Logtilla’s internals: a tutorial on using ASN.1 and linked replies to interact between Erlang and port programs

I have recently released Logtilla, a framework for parsing and analysing web access log files, and showed in a previous article how to use Logtilla with a simple example. One of the most interesting aspects of Logtilla is in the inside. Logtilla demonstrates how to use ASN.1 to communicate between an Erlang program and a C port program. This article is both an introduction to the usual concepts of ASN.1, and a tutorial to apply ASN.1 to integrate Erlang and C programs. The protocol defined in Logtilla is simple, but the approach described can be used to implement sophisticated distributed protocols, especially appropriate for systems management applications.

In Erlang, a port program (or C port) is a program that is executed as a subprocess of the Erlang interpreter, and communicates with Erlang via its standard input and output. In an Erlang program, a port program is started using standard function open_port/2, and killed using port_close/1. The Erlang program sends binary data to the process’ standard input using port_command/2, and can receive data from the process’ standard output as a standard Erlang message in the form {Port, {data, Data}}, where Data is a binary.

The main problem is to design and implement a protocol to structure the data exchanged between the Erlang program and the port program. One could choose for instance a XML-based protocol, or a simple text-based protocol with one command per line (simple, but requires parsing on the receiving side), etc. In the case of Logtilla, the purpose of the port program is to parse text files, and to return structured data to the Erlang program (Logtilla’s gen_log_analyzer module), so I needed to define a protocol with reasonably complex, but well-structured data types. Since Erlang/OTP has an excellent ASN.1 compiler, and ASN.1’s purpose is to define structured data types for protocols, ASN.1 is the formalism of choice.

An overview of ASN.1 and Logtilla’s datatypes

Logtilla’s datatypes corresponding to the Common Log Format and Apache’s Combined Log Format are defined in ASN.1 module WebAccessLog, in file asn1/WebAccessLog.asn1. The main type it defines is LogEntry:

LogEntry ::= SEQUENCE {
  -- Entries in the common log format:
  remote-host         NetworkAddress,
  client-identity [0] UTF8String OPTIONAL,
  auth-user       [1] UTF8String OPTIONAL,
  time                GeneralizedTime,
  request             UTF8String,
  status              HTTPStatusCode,
  length              INTEGER (0..MAX) OPTIONAL,
  -- Additional entries in the combined log format:
  referrer        [2] UTF8String OPTIONAL,
  user-agent      [3] UTF8String OPTIONAL,

This definition is straightforward. A LogEntry is a SEQUENCE, which is similar to a struct in C or a record in Erlang. It is an ordered set of fields, of which each has a name, e.g. remote-host, and a type, e.g. UTF8String. Here the fields are a direct transcription of the log formats. ASN.1 defines many standard types; only the types in bold above are custom-defined. ASN.1 types can be constrained, e.g. the (0..MAX) constraint on field length limits the range of values that this INTEGERfield can take. A field can also be OPTIONAL. The ellipse "..." at the end of the definition makes the type extensible: any parser of this type can ignore any new field added in future versions. This ensures that future versions of the definition, with fields added after the ellipse, are backward-compatible with older decoders.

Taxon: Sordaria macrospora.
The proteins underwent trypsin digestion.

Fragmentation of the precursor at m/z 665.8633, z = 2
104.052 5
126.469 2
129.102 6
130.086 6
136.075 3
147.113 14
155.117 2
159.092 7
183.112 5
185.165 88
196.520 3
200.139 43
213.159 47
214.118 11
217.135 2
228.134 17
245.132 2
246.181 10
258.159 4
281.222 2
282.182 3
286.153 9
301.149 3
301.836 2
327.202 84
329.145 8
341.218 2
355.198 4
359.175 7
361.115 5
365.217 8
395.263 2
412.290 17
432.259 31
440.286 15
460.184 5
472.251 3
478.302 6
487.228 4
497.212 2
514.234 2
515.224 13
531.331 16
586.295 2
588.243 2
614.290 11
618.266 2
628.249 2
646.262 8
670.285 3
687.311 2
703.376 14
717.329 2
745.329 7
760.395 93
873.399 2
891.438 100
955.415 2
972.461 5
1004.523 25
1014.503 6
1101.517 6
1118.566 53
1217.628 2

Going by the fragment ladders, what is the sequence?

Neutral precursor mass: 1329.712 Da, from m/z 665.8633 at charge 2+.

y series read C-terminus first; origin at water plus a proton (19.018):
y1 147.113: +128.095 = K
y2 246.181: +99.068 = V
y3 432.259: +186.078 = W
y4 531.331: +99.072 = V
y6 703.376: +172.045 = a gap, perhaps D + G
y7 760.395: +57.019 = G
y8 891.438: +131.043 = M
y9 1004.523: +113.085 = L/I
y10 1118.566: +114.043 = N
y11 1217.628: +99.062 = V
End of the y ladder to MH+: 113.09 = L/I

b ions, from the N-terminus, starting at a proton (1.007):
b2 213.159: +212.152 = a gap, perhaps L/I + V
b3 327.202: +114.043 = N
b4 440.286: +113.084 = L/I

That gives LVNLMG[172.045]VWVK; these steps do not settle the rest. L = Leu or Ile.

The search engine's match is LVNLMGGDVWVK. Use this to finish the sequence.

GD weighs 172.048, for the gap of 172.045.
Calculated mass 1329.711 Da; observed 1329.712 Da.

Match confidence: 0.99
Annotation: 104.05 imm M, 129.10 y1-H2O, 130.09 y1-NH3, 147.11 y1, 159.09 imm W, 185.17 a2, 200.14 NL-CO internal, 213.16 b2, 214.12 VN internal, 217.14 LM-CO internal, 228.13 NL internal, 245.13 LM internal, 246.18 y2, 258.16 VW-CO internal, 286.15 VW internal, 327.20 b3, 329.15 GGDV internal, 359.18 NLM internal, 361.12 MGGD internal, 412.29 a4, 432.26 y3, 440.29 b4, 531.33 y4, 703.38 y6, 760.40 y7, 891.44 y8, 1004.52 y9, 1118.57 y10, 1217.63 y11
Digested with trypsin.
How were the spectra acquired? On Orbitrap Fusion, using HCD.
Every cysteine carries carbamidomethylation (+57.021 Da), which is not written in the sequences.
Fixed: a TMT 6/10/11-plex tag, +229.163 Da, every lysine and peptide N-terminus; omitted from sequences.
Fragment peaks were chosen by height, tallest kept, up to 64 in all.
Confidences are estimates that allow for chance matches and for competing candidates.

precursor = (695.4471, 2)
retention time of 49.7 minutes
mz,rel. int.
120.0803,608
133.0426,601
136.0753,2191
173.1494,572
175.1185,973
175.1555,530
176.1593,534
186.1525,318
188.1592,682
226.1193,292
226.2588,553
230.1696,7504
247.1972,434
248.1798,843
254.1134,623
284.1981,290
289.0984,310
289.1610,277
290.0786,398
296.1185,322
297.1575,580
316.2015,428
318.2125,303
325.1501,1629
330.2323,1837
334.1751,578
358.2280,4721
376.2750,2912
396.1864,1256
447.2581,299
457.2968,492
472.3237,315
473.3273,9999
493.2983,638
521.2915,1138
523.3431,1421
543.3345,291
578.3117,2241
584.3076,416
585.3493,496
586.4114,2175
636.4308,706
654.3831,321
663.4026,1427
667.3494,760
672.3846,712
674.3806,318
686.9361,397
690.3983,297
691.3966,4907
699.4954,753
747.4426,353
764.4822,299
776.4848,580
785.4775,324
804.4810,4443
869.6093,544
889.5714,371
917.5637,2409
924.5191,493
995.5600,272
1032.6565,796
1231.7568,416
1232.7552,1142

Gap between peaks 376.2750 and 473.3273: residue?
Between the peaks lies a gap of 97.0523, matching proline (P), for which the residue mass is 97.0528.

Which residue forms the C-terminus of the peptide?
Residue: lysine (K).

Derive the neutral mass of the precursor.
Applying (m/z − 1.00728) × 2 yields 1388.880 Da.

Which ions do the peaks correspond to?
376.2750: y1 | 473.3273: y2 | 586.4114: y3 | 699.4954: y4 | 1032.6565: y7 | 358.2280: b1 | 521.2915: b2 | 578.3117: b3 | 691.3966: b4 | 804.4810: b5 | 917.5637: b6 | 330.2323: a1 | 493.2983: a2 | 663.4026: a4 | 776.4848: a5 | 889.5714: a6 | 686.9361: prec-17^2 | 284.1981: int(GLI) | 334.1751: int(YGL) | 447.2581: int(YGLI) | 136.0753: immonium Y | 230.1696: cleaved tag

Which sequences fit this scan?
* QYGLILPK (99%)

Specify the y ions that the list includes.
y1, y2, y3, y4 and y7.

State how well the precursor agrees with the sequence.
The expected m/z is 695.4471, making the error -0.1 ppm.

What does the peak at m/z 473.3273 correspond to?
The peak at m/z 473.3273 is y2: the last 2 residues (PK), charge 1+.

When encoding a LogEntry structure, an ASN.1 encoder encodes each field in sequence, and attaches an unambiguous tag to each encoded field. ModuleWebAccessLog specifies that tags should be automatically inferred, with option IMPLICIT TAGS. In that case, the standard tag associated with the ASN.1 type is used for each field. However, in some cases tags have to be manually disambiguated, as in the case of the successive referrer and user-agent fields, which are both of type UTF8String and OPTIONAL: if only one string is transmitted, it would be impossible for a decoder to determine from the type’s tag if it corresponds to one field or the other. Therefore, I had to specify application-specific tags [2] and [3] to disambiguate.

The NetworkAddress type definition is straightforward too:

NetworkAddress ::= CHOICE {
  hostname        UTF8String,
  ip-address  [0] OCTET STRING(SIZE (4)),
  ip6-address [1] OCTET STRING(SIZE (16)),

It is a CHOICE, corresponding roughly to a union in C: a network address is either a hostname, of an IPv4 address, or an IPv6 address, etc. Only the chosen field is encoded/decoded. Again, since the ip-address and ip6-address fields have the same type, they have to be disambiguated by specifying application-specific tags, for the decoder to determine which field has been chosen. An OCTET STRING is a simple sequence of bytes.

The HTTPStatusCode type is an enumeration of the HTTP status codes, as defined in standard IETF RFC 2616:

  etc. etc. etc.

An ENUMERATION is similar to an enum in C.

Defining Logtilla’s protocol using ASN.1

I am using the terminology from the RM-ODP (Reference Model of Open Distributed Processing, ITU-T X.903). The most common concept for modeling interactions between two systems (a client and a server) is the concept of operation. There are two kinds of operations:

  • an interrogation, which consists of two interactions:
    • an invocation, initiated by a client to convey information to a server to request the server to perform a function, followed by
    • a termination, initiated by the server to convey information in response to the invocation.
  • an announcement, which consists of only an invocation.

Examples of announcements are Erlang messages, and CORBA “oneway” remote method calls, and common examples of interrogations are RPC calls, and CORBA remote method calls. In many cases, the possible operations that can be performed with a server are specified in an IDL (Interface Definition Language). In the OSI world, the IDL is ROSE (Remote Operations Service Elements, ITU-T X.880-X.882). I use ROSE’s concepts to specify the protocol implemented in Logtilla. Unfortunately, the ASN.1 modules specified in ROSE cannot be compiled using the asn1c ASN.1-to-C compiler, which I use in Logtilla, so I wrote the protocol specification by hand in “pure” ASN.1.